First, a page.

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7 Comments leave one →
  1. June 19, 2013 9:32 am

    I can’t wait to hear more on this. I’m a student therapist, training to be a Marriage and Family Therapist, and I’m in the field because I have a passion for working with the adoptive population. Though you described this article as “vague”, I can guarantee it is helpful to parents of adoptive kids who are struggling, because it’s helps me as a beginning student therapist to see that there’s help and hope for these children.

    You’re a great writer and I hope you’re able to keep sharing on this topic – I’ll keep reading, for sure. =)

  2. June 19, 2013 10:51 pm

    Thanks Adrian! I appreciate your feedback! Good luck on your studies! I think I have the best job on the planet, and I hope you will feel the same way!

  3. July 3, 2013 9:09 am

    Thanks so much for these articles, I have been sharing them with other “trauma mama’s ” that do not have internet…the info is so important.

  4. M J Swanson (please don't post my name) permalink
    July 4, 2013 1:52 pm

    I am a new subscriber to this newsletter and an adoptive mother for 36 years. I agree completely with what you write about trauma, but I feel it is too late to help our family. My son has struggled with various addictions, broken relationships, and inappropriate emotional reactions since childhood. We did take him to various therapists when he was a child and adolescent, and during his first marriage his wife insisted he see a therapist who tried the rapid eye movement therapy. After that session, his wife found him curled up in a fetal position and he told her he couldn’t go back; she was making him remember things he didn’t want to remember. Now, 12 years and 2 divorces later, he is still struggling. Because of some of his activities, I was ready to believe his is a sociopath…but I really think trauma is at the root of his disfunction. Our second child is a foreign-born adoptee who also has asperger’s syndrome. She is willing to seek help, but is frustrated that no one seems able to help her! She is 29, so direct involvement in her care is not possible. We have struggled so with our children and their pain. I have hope that more recent adoptive parents have better guidance than we did from our agencies, who told us “just take them home and love them.”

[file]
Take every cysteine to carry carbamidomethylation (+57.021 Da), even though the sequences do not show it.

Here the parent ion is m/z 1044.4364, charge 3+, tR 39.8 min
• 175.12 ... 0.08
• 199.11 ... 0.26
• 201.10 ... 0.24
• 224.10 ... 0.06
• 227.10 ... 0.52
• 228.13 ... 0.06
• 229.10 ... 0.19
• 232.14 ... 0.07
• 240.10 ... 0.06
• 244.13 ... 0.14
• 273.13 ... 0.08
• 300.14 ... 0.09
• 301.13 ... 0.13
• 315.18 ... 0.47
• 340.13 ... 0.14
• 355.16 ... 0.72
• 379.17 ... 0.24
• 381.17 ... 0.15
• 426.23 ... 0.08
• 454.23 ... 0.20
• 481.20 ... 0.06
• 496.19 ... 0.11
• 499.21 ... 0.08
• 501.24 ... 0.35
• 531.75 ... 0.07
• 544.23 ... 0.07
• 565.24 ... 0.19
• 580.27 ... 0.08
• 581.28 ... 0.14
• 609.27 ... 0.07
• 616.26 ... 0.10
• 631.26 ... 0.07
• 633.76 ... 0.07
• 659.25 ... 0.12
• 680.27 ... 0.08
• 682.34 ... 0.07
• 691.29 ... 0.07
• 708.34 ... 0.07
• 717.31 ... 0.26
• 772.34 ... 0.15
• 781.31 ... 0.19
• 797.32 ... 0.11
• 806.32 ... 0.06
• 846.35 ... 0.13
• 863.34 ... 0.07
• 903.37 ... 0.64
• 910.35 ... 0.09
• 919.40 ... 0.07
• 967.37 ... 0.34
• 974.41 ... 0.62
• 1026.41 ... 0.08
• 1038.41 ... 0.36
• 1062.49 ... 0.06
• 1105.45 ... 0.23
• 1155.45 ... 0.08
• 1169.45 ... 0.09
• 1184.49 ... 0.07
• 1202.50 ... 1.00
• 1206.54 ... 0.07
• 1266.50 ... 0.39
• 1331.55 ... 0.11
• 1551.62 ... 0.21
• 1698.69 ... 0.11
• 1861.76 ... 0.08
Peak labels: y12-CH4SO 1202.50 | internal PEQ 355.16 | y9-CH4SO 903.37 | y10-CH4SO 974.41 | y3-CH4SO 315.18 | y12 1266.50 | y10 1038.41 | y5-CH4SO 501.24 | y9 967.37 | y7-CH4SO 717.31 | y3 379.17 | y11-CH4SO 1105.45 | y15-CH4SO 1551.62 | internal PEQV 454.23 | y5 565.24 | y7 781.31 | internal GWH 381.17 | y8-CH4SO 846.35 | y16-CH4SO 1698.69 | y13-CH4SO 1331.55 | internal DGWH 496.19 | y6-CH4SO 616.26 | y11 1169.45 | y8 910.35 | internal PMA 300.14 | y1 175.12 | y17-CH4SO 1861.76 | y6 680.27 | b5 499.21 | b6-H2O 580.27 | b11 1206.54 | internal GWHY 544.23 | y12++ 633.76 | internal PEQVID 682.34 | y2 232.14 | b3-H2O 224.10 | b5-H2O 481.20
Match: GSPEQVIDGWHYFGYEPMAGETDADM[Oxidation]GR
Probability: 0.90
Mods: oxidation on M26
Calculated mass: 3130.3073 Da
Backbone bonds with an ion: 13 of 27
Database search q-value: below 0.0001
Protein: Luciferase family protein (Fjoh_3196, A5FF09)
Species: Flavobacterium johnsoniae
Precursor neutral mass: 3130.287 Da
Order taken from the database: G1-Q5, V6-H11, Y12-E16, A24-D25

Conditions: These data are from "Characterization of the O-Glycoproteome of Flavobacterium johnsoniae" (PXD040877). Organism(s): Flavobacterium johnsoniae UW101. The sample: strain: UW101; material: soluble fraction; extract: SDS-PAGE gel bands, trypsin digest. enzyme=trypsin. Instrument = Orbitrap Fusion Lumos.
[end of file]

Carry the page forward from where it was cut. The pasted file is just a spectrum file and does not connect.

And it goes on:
5. Kimberly permalink
    July 8, 2013 2:19 pm

    I’m so happy that I stumbled upon your blog today. I’d never heard of trauma mama before, but boy I have been living the life of a trauma mama ever since adopting my, now 10 year old son, from Russia when he was 18 months old. It’s hard. Reading your article and the previous one has brought me to tears today, because even though I know I’m not the only one out there struggling with parenting it’s easy to get in a trap where you feel like such a failure because nothing you try to do works. As much as I try to heal his hurts with my love it just doesn’t seem to be changing anything. Thank you for normalizing what I’m trying to cope with and for giving me some direction.

  6. Ashlee permalink
    July 10, 2013 2:59 pm

    Robyn, I don’t know what all the experts would say (you included) as to how to construct narration – or a cohesive story for our little people – but after reading Dr Siegel’s Mindsight, I realized one avenue might be for me and my husband to lead by example. Tell MY story. We do this sometimes over dinner. I tell a story (which strategically has a corresponding emotion) and let everyone offer ideas of how I might have felt. In one story I told everyone (5 of them) came up with 5 different emotions, but none reflected the emotion I had as a child in the story. So it is GREAT to use the stories to share about my childhood (and that of my husband), but it served the purpose of identifying emotions that correspond with events in our lives as well. We’ve told stories about feeling safe, happy, joyous, shame. It’s good stuff. I think we might do it again tonight 🙂

  7. Amber permalink
    December 29, 2013 7:05 am

    So happy to be reading this. I would love to hear more about this topic… I looked for more posts but didn’t see any. Also- found the link on another post to Implicit/Explicit and EMDR but the link didn’t work. Thoughts on this? Thanks so much for your great articles!